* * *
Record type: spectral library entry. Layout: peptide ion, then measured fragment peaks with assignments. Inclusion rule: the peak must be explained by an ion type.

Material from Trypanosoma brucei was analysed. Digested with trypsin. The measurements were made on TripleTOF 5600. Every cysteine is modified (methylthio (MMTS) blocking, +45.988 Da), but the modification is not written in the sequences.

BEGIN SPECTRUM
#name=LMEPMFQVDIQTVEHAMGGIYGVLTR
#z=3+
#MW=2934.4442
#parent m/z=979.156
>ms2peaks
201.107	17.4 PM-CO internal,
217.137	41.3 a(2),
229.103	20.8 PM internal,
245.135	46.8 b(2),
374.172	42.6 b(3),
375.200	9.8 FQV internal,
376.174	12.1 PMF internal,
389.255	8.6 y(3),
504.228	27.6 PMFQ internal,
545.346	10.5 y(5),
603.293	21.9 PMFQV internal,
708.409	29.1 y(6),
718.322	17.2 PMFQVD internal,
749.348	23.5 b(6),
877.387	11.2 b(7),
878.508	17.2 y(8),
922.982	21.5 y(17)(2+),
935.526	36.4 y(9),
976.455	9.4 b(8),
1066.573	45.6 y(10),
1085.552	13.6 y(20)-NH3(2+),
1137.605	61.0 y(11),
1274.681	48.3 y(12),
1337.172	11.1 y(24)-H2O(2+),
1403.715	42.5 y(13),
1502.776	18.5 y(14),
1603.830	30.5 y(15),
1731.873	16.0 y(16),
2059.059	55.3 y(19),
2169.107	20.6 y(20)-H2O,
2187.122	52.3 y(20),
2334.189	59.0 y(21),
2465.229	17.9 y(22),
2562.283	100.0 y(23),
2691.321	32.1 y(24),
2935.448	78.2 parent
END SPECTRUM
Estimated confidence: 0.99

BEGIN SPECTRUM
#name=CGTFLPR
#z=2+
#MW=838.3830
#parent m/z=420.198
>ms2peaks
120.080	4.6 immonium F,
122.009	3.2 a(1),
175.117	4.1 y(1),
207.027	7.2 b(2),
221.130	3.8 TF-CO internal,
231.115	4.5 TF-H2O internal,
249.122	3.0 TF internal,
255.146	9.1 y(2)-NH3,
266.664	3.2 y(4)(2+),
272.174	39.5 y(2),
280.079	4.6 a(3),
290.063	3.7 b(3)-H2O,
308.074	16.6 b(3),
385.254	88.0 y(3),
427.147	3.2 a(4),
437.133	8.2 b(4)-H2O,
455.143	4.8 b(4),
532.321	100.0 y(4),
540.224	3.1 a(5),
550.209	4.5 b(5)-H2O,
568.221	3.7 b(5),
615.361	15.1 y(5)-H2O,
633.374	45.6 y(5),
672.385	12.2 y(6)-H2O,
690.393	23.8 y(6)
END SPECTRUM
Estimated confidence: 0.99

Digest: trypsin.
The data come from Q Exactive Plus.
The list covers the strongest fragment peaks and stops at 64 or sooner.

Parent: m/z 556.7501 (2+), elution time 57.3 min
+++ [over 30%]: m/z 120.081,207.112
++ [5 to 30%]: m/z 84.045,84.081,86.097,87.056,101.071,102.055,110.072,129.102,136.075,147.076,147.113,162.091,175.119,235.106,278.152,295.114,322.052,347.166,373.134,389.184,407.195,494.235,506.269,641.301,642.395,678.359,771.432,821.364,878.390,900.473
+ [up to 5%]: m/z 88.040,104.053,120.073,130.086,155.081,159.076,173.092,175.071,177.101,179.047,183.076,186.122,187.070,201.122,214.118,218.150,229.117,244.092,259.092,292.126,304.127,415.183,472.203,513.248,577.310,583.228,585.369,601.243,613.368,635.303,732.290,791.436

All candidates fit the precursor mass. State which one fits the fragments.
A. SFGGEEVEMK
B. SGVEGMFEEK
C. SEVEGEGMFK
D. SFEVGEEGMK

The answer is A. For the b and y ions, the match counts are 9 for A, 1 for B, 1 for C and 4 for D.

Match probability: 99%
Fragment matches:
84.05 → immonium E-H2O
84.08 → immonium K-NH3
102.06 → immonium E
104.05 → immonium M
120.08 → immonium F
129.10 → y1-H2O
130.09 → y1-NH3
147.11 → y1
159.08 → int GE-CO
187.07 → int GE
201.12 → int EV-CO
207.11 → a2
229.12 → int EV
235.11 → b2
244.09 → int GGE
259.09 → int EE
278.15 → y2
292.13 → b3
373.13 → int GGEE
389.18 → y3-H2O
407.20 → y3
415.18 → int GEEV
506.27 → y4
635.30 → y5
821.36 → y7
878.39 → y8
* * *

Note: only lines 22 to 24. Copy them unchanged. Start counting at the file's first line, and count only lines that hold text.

749.348	23.5 b(6),
877.387	11.2 b(7),
878.508	17.2 y(8),